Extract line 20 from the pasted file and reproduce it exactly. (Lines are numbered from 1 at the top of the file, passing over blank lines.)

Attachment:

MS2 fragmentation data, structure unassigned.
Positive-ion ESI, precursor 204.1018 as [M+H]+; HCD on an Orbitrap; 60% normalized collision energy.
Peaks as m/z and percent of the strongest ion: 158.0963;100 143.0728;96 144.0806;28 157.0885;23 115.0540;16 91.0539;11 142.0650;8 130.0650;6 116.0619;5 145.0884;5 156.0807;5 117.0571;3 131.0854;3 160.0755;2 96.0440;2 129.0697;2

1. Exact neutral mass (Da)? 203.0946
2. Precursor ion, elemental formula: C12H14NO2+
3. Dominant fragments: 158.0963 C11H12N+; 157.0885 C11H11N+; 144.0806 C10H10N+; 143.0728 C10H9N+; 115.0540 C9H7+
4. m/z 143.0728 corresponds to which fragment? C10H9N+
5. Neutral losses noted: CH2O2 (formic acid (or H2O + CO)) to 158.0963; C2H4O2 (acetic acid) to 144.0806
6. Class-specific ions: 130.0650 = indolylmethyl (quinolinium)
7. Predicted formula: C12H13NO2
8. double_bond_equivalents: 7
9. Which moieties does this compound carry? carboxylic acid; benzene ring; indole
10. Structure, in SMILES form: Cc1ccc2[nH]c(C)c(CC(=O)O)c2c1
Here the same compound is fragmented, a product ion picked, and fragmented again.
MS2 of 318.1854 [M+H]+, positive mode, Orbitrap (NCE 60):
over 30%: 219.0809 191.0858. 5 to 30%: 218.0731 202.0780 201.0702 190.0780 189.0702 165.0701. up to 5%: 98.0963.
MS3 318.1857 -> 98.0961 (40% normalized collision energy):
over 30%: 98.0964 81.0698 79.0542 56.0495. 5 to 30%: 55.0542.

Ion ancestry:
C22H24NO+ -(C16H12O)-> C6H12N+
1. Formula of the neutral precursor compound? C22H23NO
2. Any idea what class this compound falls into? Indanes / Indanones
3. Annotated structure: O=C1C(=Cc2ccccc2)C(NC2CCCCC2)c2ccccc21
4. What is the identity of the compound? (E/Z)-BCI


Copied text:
C22H24NO+ -(C16H12O)-> C6H12N+